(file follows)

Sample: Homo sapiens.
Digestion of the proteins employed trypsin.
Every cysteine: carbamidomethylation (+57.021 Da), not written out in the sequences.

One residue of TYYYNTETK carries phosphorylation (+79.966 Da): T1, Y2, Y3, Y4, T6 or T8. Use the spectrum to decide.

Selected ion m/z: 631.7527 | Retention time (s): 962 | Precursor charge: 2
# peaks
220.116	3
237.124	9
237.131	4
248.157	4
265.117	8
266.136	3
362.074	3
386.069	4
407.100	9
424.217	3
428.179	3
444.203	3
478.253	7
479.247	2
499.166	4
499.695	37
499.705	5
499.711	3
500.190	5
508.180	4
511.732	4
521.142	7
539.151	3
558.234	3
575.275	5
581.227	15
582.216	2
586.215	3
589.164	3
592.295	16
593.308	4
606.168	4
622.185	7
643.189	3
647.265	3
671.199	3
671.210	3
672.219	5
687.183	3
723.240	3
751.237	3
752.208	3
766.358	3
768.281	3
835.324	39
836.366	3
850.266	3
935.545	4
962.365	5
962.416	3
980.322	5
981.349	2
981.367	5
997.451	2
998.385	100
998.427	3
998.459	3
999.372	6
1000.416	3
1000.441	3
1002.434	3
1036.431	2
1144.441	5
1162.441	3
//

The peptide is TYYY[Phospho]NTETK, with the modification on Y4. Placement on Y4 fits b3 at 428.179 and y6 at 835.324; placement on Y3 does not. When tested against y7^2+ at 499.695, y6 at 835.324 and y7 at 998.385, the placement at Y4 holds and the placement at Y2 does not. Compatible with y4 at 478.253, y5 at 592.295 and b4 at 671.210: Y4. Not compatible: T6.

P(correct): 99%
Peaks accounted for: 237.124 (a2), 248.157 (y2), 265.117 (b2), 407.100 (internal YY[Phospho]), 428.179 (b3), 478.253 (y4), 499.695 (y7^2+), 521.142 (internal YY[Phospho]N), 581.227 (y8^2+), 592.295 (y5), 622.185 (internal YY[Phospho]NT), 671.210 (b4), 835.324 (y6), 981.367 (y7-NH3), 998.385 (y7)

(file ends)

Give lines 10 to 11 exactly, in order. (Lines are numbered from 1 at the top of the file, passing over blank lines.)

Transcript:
248.157	4
265.117	8